It is now a unanimous conclusion that the COVID-19 pandemic has resulted in the worst ever crisis in the history of the aviation industry. In 2020, we saw major airlines such as Avianca, LATAM, Thai Airways, Virgin Atlantic and Virgin Australia enter into formal insolvency or restructuring proceedings, with the majority of other airlines being kept afloat by a combination of government aid, cost-cutting measures and concessions from shareholders, employees, bondholders, lessors and other creditors. As we enter the spring of 2021, the inevitable question is: what will happen next? Which airline may fail and which will be well-positioned to benefit from an eventual recovery in international air travel?

It’s an open secret that investors have been quietly but steadily pouring money into airlines both in the public and private markets, driven by an optimism that the global vaccine roll-out will pave the way to the re-opening of international borders and unleash pent-up demand from leisure and business travellers to take the skies again. The theory being that airlines, having trimmed the fat over the past year, can emerge profitable from the crisis. At the same time, multiple threats – including new COVID-19 variants, delays in vaccine roll-out, the continuing absence of guidance from the WHO as to agreed parameters for the re-opening of borders, rising fuel prices and rising interest rates – pose a risk to the timeline for recovery. There is a general sense in the market that given the prolonged cash burn being incurred by the airlines that the day of reckoning for many of them may come sooner rather than later. During Q2 in particular, should the ability of people to travel still be limited despite vaccination efforts and health passports, a practical assessment will have to be made by creditors as to which airlines are going to make it and which to start laying termination and/or enforcement and repossession plans for, should that day of reckoning occur.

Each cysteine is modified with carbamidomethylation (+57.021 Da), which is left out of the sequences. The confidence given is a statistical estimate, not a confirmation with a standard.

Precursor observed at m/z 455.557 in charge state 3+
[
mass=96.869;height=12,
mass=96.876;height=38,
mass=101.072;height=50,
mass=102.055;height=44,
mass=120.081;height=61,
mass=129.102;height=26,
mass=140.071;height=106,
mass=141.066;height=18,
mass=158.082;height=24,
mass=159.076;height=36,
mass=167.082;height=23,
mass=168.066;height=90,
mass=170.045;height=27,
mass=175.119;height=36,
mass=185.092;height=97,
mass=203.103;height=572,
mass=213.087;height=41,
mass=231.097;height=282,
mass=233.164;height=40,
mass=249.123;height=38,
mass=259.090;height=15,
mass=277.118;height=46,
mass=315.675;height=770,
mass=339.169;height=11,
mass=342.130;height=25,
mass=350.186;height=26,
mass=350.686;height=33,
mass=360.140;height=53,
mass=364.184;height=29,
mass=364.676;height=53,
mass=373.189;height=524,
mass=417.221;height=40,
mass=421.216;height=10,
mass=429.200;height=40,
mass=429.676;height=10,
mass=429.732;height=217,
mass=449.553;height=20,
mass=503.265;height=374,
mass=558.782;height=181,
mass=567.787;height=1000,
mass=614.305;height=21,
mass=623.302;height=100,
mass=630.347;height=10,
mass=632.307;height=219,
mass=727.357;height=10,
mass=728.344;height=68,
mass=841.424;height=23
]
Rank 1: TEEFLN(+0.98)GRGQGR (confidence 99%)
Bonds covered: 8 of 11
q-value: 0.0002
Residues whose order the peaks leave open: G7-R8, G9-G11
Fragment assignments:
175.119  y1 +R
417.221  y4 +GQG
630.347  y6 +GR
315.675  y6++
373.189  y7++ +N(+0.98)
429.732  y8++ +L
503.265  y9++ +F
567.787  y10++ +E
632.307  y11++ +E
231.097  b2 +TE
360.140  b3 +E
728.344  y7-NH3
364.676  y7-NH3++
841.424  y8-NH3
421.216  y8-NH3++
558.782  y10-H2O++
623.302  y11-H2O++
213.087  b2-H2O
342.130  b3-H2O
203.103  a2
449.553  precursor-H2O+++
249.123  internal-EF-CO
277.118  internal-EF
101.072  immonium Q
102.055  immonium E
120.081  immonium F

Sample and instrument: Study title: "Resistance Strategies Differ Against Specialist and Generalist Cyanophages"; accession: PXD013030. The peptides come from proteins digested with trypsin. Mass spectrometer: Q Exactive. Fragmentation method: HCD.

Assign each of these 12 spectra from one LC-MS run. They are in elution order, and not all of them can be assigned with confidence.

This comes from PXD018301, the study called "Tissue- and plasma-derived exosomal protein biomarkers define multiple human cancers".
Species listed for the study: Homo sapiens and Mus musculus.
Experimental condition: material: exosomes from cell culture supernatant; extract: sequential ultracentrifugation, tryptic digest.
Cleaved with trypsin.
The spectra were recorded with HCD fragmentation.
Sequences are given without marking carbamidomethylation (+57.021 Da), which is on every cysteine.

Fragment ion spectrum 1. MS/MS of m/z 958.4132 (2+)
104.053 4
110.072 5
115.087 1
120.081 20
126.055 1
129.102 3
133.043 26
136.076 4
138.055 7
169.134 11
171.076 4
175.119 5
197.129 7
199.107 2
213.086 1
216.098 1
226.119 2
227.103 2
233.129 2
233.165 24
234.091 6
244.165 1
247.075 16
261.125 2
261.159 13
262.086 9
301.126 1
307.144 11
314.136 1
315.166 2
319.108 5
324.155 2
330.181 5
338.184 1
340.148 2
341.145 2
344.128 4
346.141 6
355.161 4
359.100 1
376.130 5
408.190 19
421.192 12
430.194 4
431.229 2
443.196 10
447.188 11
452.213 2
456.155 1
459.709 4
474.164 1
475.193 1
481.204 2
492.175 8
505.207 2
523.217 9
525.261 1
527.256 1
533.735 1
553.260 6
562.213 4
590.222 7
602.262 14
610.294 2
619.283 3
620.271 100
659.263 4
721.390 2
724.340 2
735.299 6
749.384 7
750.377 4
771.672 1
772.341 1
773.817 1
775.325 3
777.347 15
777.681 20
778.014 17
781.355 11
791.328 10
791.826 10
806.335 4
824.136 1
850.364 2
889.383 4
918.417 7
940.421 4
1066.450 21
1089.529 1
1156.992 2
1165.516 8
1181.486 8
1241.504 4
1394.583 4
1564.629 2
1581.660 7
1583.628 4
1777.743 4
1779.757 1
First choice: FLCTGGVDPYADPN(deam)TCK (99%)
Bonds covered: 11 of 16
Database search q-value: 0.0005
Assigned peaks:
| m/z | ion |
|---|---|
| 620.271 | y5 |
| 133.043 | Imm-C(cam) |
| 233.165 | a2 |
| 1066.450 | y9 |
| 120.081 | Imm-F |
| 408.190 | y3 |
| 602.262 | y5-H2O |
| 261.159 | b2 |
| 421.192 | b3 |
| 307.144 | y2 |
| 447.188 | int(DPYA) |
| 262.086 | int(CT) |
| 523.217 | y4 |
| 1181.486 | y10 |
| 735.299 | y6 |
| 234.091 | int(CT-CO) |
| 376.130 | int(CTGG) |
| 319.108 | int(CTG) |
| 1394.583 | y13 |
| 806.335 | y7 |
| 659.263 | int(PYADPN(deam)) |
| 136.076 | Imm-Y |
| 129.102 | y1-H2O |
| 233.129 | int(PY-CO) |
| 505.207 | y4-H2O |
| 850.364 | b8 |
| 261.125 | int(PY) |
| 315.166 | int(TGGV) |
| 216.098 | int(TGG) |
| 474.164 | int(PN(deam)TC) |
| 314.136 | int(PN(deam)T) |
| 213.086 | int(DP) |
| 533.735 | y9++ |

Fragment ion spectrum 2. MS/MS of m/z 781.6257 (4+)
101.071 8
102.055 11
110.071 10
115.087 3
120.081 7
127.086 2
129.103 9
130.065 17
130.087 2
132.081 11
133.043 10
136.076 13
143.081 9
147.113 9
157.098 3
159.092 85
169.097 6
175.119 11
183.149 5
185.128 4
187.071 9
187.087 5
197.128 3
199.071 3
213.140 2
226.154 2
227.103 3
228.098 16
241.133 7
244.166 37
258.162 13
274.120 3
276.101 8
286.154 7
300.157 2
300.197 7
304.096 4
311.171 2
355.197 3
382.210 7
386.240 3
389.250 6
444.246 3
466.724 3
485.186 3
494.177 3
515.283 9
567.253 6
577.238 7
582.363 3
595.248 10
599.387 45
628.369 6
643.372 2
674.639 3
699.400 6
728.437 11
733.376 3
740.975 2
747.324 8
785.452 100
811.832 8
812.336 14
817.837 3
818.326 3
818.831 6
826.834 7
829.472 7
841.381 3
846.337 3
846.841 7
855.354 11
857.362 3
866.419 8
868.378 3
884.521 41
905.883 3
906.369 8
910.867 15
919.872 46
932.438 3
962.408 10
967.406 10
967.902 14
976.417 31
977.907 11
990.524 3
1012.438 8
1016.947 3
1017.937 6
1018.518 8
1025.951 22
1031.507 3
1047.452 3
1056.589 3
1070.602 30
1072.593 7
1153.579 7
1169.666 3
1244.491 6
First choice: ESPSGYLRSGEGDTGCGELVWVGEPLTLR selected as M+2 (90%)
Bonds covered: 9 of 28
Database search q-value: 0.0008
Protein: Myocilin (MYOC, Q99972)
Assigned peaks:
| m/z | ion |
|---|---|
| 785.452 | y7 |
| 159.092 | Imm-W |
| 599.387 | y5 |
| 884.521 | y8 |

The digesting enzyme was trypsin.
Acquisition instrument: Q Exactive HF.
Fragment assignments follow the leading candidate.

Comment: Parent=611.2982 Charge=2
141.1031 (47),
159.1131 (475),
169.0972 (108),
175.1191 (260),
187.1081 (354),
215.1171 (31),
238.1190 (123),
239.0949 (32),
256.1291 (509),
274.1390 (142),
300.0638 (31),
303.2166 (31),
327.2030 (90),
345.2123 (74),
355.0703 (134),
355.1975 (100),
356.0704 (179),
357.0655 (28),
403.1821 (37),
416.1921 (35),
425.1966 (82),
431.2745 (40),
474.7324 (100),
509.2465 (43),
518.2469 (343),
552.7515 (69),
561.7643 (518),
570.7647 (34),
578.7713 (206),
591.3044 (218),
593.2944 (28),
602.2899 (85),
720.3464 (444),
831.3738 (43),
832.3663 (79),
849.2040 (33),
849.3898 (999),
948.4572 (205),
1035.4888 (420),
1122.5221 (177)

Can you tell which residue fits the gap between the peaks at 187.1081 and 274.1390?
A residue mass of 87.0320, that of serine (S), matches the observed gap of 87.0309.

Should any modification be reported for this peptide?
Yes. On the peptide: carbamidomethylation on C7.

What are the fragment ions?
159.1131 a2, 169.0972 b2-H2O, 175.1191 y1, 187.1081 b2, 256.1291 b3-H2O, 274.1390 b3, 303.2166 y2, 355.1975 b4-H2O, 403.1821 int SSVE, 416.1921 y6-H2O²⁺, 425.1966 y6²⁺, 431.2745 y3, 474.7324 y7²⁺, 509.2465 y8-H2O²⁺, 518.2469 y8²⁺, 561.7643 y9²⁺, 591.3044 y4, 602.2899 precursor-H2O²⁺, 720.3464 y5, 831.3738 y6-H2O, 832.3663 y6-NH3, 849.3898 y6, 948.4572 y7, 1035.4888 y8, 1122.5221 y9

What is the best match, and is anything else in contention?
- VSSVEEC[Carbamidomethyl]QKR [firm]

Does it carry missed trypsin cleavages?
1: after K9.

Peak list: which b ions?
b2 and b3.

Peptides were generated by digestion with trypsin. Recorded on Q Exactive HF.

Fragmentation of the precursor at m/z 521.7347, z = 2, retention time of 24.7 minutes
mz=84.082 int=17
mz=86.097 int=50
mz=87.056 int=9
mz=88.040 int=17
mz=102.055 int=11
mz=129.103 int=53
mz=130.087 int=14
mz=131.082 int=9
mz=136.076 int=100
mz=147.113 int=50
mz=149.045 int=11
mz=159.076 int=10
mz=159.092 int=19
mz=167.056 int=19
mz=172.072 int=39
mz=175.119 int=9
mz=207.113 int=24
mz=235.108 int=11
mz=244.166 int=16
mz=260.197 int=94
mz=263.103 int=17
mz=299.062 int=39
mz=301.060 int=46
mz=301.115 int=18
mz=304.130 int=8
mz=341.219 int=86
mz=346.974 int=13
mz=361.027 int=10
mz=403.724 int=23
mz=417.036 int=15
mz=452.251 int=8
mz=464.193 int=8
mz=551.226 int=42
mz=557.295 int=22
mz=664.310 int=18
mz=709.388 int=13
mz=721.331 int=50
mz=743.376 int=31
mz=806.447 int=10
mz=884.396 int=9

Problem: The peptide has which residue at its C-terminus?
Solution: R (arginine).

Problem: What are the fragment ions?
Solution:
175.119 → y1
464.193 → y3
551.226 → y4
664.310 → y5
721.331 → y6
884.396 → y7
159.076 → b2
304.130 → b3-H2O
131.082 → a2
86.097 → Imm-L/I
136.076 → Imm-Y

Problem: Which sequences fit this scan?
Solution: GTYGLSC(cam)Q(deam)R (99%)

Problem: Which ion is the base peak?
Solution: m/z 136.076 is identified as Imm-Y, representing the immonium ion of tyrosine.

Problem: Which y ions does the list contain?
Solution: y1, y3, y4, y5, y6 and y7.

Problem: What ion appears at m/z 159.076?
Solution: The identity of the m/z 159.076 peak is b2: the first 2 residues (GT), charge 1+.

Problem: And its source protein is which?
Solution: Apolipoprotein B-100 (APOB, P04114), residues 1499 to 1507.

The key to dealing with such scenarios is preparation ahead of time. The Reed Smith global aviation team is helping clients prepare for a variety of outcomes and has put together a basic default and asset repossession checklist which clients can use in this regard and which is included as part of this article. The checklist is drafted from the point of view of a lessor and/or a financier of an aircraft and/or aircraft engine. Please do not hesitate to contact us if you would like a detailed discussion in this regard.

Default and Asset Repossession Checklist

  1. Establishing a framework
    • Conduct a review of all contractual documentation (including security documents, letters of credit (“LCs”) and warranty agreements) to identify clearly: